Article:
Optimizing CreateSpace: Using Libre Caslon As Your Interior Font What's the most economical font for your book interior?

What’s the best interior font for your CreateSpace book? Generally, there are two factors that you should consider: aesthetics and effect on page count. This week, I’m testing Libre Caslon, a free-for-commercial-use font that has a number of advantages.

Optimizing CreateSpace: Picking an Interior Font, Libre Caslon

The default font CreateSpace uses in their templates is Garamond, a fine font aesthetically. Here’s a closer look along with some stats for a standard book layout: Continue readingOptimizing CreateSpace: Using Libre Caslon As Your Interior Font What’s the most economical font for your book interior?

Beautifying CreateSpace: Simple Tweaks in Microsoft Word

Beautifying CreateSpace: Simple tweaks in Microsoft Word

I’m taking a break from the Optimizing CreateSpace series of posts to talk a bit about how to make your CreateSpace interiors look more like a book you might find on the shelf of your local bookstore (because, ideally, that’s where you want your book to end up, right?). When you are ready to put together the interior layout of your book, you have three basic options:

  1. Use the Word templates provided by CreateSpace without any modification.
  2. Hire a professional who will use pro-level design software like Adobe InDesign.
  3. Modify the Word templates provided by CreateSpace so that they actually look decent.

Here’s an example of Option 1:

CreateSpace Default Interior Design
About as boring as it gets: The stock CreateSpace 5″ x 8″ template. (Click for full size.)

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Optimizing CreateSpace: Price Theory for Indie Authors (Part 2)

Is there a way to optimize a CreateSpace book to maximize author royalties? So far, I’ve shown that Amazon’s print-on-demand service for indie authors is remarkably fair in the way it figures royalties no matter how a book is configured.

The only slightly odd trend is that trim size does not impact author royalties (a 300-page 5″ x 8″ book and a 300-page 6″ x 9″ book pay the same royalty with the same sales price), which translates to the rough rule that a book with larger dimensions and fewer pages will pay out better than a book with more pages and smaller dimensions, assuming that they have the same list price, even though both books might have the exact same number of words.

Adding additional pages to any trim size adds to costs (and subtracts from author royalties) in a predictable manner, stabilizing at about 2.4 cents in reduced royalties per additional two-sided page by the time a book reaches 200 pages. I put together a graph showing this stable trend for marginal page costs last week. Once again, a larger trim size has the advantage because each additional 2.4 cent page can hold more words. I posted a chart showing the average words-per-page for various trim sizes two weeks ago.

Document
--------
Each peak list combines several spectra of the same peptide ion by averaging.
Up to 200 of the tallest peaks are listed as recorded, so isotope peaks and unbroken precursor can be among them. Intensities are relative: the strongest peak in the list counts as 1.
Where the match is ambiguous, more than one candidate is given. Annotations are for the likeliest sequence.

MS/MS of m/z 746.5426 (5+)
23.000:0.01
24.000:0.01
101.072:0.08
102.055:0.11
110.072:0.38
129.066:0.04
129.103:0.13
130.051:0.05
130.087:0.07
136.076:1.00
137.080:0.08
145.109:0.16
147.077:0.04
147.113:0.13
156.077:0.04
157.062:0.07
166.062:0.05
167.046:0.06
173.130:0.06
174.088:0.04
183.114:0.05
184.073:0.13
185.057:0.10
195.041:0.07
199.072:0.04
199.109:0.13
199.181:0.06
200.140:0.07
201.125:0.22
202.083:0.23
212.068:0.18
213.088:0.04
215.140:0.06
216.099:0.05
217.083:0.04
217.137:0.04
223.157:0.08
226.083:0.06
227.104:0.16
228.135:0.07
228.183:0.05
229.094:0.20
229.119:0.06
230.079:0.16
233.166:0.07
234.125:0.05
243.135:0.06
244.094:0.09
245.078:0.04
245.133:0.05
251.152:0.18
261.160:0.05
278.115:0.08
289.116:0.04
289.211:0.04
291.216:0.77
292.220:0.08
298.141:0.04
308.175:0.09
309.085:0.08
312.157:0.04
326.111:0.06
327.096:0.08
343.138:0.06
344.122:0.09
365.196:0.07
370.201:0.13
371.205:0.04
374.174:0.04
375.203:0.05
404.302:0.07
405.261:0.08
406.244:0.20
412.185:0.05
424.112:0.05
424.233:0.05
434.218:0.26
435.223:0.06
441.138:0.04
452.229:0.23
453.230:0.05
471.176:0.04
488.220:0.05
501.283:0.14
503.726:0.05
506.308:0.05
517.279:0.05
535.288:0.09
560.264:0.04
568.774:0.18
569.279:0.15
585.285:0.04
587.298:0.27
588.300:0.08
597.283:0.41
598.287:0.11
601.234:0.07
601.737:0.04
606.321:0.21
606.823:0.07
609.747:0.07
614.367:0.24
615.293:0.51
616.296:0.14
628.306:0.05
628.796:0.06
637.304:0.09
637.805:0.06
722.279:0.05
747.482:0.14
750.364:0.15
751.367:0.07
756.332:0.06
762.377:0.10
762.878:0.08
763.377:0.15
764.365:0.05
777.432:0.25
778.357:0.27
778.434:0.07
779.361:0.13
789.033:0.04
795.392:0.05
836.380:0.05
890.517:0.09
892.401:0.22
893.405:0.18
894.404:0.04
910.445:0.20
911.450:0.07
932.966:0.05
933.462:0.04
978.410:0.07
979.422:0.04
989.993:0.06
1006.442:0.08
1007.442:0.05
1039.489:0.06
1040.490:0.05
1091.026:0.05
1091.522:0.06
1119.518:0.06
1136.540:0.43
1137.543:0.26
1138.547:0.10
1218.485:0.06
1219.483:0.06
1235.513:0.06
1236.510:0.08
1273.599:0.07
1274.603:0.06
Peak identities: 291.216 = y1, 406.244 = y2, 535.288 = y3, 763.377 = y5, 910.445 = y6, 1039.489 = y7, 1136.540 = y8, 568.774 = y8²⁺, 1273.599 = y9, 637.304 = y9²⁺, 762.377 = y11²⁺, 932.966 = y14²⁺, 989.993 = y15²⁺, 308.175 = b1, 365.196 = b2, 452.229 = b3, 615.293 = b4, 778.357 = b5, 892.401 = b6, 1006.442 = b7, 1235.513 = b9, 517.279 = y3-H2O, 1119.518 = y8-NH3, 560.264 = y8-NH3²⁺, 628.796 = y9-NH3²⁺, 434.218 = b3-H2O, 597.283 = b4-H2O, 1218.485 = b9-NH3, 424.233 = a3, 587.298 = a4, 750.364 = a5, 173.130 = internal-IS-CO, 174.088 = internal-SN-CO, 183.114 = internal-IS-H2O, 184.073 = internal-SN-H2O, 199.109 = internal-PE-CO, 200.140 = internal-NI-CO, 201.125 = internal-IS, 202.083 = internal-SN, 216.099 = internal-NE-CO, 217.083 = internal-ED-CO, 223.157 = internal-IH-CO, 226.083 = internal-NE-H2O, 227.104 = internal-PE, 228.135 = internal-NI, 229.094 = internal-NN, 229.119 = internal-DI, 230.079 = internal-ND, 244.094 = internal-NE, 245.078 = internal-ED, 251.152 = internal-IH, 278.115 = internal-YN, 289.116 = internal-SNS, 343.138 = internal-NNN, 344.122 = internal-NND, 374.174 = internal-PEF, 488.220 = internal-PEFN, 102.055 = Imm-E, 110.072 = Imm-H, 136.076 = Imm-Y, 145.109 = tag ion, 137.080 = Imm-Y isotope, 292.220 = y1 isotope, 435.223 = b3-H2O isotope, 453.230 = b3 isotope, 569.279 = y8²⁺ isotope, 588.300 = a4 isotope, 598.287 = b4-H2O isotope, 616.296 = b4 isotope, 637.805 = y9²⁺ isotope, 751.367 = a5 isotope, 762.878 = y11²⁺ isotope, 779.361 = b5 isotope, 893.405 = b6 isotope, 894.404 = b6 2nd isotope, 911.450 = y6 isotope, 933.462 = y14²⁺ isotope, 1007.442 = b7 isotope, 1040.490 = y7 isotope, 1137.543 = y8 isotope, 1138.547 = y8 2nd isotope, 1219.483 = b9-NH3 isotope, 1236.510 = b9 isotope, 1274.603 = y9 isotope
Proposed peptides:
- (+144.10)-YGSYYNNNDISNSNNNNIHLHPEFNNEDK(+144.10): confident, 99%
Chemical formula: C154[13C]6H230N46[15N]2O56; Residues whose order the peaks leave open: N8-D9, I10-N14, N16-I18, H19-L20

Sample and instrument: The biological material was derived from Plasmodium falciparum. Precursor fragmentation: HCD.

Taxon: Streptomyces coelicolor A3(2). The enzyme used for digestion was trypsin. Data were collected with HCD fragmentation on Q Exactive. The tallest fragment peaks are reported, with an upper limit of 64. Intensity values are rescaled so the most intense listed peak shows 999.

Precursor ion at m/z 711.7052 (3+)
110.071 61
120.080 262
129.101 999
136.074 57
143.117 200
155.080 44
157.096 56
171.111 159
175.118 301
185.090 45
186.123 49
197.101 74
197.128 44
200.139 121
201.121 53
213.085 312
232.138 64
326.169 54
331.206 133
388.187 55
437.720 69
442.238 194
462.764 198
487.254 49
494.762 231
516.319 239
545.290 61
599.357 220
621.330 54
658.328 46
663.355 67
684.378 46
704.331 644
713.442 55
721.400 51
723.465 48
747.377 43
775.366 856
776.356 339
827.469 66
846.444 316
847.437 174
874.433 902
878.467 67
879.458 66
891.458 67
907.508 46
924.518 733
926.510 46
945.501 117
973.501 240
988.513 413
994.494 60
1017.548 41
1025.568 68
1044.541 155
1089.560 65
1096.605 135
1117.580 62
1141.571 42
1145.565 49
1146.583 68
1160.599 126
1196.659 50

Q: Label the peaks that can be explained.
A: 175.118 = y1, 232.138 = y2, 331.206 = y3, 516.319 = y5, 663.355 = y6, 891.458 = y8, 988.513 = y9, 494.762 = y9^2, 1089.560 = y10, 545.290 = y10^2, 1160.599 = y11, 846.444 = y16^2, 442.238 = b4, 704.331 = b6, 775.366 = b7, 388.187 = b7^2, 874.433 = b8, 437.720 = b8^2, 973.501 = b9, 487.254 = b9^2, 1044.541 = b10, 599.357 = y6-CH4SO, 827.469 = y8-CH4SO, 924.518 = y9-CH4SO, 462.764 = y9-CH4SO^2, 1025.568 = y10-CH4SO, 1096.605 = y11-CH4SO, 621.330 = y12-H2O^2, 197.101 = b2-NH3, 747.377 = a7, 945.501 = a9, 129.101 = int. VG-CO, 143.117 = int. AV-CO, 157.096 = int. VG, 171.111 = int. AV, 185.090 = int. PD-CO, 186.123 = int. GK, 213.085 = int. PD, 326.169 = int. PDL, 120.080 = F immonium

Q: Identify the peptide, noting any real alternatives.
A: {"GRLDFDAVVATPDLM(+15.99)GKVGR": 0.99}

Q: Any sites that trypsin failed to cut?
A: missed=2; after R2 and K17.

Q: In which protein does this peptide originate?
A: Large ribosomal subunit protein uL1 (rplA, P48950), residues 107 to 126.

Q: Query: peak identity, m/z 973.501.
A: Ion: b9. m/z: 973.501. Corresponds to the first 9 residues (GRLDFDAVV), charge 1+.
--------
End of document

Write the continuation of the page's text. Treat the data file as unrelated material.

In all of my testing to this point, I’ve kept selling price stable at $12.99, a constant that has allowed me to compare a 100-page book and a 500-page book directly as both will earn a royalty at that price, though it is obviously an inflated price for a short book and possibly a bit of a discount for a longer book.

That static pricing begs the question: Is there an ideal price for a CreateSpace book? Once you’ve selected your trim size and have a set page count, is there a price point at which royalties will spike, or does CreateSpace produce another stable trend line for price v. royalty percentage?

Optimizing CreateSpace: Price Theory for Indie Authors (Part 2)

Let’s find out.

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Optimizing CreateSpace: Price Theory for Indie Authors (Part 1)

Last week, I looked at the various trim sizes offered by CreateSpace to see if there is a way to maximize royalties for a given word count. (Spoiler alert: you should pretty much always go with 9″ x 6″.) This week, I’m going to dig deep into the inner workings of CreateSpace’s royalty structure to see if there is a page count where independent author royalties spike.

Optimizing CreateSpace: Price Theory for Indie Authors

 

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Optimizing CreateSpace: Maximizing Royalties With Trim Size

CreateSpace, the print-on-demand self-publishing platform owned by Amazon, is an incredibly powerful tool for independent authors. While there are competitors, none can offer the versatility or simplicity of CreateSpace coupled with its direct connection to Amazon, the largest online marketplace in the world for books and pretty much everything else.

CreateSpace makes it easy for the first-time indie author, providing Word templates for interior layouts and book cover templates for most trim sizes. They even provide two endlessly useful “instant quote” tools for determining royalties and self-copy printing costs based on trim size and page count.

Maximizing CreateSpace Royalties with Trim Size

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